This is really a larger conversation around Fijian culture, but tipping is not customary. The culture on Fiji is mostly communal, so everything is shared. In lieu of tipping, most resorts/businesses will have a “Staff Christmas Fund” box that will be shared with the entire staff equally. It isn’t necessary or expected to tip individuals, but it is definitely not unwelcome.
The currency in Fiji is the Fijian dollar. It is worth about .47 USD making conversions of that currency very easy to calculate. Some businesses will quote prices in USD, especially those catering to tourists, so make sure you know how much you are paying beforehand. Most will specify by putting FJ$ or US$ with the amount.
There are two main cell service providers in Fiji: Vodafone and Digicel. Both offer affordable pre paid plans as well as contracts, although the contracts can be a bit long for tourists. We recommend purchasing a phone or sim card from these providers if you want to use data while here. Roaming can add up quickly depending on your domestic plan. Wifi is generally good at the higher end resorts and is becoming more and more commonplace at cafe’s and cheaper accommodations. That being said, it is not always the most reliable and will be next to impossible to find on the more remote islands.
Overview of Expenses
Fiji is a massive tourist destination, therefore as mentioned above prices will be a bit higher than you might expect for an island in the middle of the Pacific. Fiji uses the Fijian dollar, all prices quoted will be in that currency if unspecified.
There is a large range available in most categories you’ll be spending money on. The one area you don’t want to skimp or bargain on are boat charters. As with any destination, traveling with others, cooking, and abstaining from all inclusive resorts can save you some money.
Flight costs are dependent on origin. Coming from Australia or New Zealand you might be looking at 500-900 US$ for a round trip, non stop flight. Coming from the USA you will be spending at least 1000-1300 US$ on a flight with at least one stop. Costs from Europe are comparable to flights from North America.
Boat prices depend on what you are doing. Some will charge per person per day, which usually hits around 250 FJ$ per person per day in a group. If you are going alone the cost per person will be up to around 800 FJ$. Surf charters can range between 3000-10000 US$ per week per person depending on the boat and the amount of people on it. Private surf charters don’t really have an upper limit on price, but expect to pay at least 7000 US$ per person per week. These may or may not include food, water, and beer, make sure to check. These costs can potentially be bundled into the accommodation price depending on where you are staying.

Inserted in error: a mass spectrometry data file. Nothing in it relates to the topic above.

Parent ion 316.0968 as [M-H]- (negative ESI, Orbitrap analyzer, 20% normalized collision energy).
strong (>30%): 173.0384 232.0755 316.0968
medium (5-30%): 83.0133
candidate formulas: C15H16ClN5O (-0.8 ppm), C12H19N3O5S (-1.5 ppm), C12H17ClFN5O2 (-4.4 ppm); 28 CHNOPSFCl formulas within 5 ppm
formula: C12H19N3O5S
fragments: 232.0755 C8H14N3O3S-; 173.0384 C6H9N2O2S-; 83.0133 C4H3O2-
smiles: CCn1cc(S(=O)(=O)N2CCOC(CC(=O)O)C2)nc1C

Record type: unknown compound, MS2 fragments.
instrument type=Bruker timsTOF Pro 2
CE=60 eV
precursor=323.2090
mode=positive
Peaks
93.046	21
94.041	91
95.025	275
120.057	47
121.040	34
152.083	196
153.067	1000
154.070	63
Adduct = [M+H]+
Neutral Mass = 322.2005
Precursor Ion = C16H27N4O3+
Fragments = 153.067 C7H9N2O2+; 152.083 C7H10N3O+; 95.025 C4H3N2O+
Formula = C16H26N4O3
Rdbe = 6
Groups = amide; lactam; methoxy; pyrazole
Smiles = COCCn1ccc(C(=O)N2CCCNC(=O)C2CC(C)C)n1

Food isn’t the most expensive here. If you are going out to eat out all meals you could do it for around 40 US$ per day as long as you aren’t going to the most expensive areas. There are high quality dining options around, and if you’d like you can spend a lot more at those. Resorts will generally have food options available and these options could potentially be included in the accommodation cost.
Accommodations range from high end all-inclusive surf camps to budget backpacker-style hostels, Fiji has something to offer for everyone. The Mamanuca Island chain is host to the most private surf resorts and least amount of affordable hostels. Viti Levu will have a larger range of accommodation as will Kadavu island. Prices for resorts can range between 300 and 1000 USD per night depending on location, quality, and inclusions. This is really just an average pricing, there isn’t an upper limit to how much you can spend. Hostels will range between 50 and 100 USD per night, although you might be able to find cheaper on more remote islands. Looking at accommodations it is best to research where you want to go and then look at individual accommodation options in the area, choosing one of these based on price and inclusions.
These are going to be your big expenses, going to Fiji you are going to spend a bit more than other surf destinations. That being said the high quality surf, tropical environment, and amazing culture make the money more than worth it as every surfer who has been will attest to.